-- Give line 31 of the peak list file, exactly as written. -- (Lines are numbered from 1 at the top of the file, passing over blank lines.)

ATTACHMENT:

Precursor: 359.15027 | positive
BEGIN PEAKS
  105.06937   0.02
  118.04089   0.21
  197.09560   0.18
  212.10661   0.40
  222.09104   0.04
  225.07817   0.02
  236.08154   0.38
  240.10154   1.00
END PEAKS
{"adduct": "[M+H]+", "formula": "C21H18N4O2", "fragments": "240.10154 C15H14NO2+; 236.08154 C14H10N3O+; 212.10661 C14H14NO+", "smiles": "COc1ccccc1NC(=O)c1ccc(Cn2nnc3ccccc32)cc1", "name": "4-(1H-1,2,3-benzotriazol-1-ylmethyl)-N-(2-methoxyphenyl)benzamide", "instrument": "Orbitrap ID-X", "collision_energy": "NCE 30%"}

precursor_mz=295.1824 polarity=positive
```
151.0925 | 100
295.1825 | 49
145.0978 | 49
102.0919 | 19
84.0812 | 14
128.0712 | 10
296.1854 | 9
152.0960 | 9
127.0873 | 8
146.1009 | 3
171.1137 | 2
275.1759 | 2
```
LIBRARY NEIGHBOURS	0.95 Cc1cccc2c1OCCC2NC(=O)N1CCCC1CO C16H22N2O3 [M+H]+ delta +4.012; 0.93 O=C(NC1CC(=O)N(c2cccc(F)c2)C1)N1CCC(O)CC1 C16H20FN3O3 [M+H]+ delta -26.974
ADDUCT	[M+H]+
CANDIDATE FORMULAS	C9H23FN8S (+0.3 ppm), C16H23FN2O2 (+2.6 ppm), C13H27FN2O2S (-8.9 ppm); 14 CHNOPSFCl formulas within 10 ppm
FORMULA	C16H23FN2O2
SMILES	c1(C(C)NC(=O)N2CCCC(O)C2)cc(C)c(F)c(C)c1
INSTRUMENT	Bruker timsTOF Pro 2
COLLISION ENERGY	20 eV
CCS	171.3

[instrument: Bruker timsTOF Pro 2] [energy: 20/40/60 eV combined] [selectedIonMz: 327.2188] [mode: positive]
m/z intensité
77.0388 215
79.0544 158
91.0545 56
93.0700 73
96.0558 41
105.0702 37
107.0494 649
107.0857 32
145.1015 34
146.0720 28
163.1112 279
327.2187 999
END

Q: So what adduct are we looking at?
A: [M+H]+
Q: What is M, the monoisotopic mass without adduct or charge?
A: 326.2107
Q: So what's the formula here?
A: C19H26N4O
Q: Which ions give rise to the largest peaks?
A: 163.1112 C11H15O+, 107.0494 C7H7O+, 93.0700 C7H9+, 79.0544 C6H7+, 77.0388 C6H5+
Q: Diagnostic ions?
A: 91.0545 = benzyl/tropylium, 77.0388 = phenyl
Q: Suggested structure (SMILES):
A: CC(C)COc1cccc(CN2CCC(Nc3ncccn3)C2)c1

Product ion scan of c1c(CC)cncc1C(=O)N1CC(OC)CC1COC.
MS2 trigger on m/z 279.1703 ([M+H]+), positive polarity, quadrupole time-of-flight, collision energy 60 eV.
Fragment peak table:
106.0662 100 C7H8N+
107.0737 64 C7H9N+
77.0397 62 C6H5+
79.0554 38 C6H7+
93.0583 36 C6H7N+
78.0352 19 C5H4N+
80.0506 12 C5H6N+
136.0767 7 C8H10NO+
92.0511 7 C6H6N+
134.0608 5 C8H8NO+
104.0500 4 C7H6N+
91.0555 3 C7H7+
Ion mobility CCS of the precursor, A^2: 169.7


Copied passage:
FORMULA	C16H23FN2O2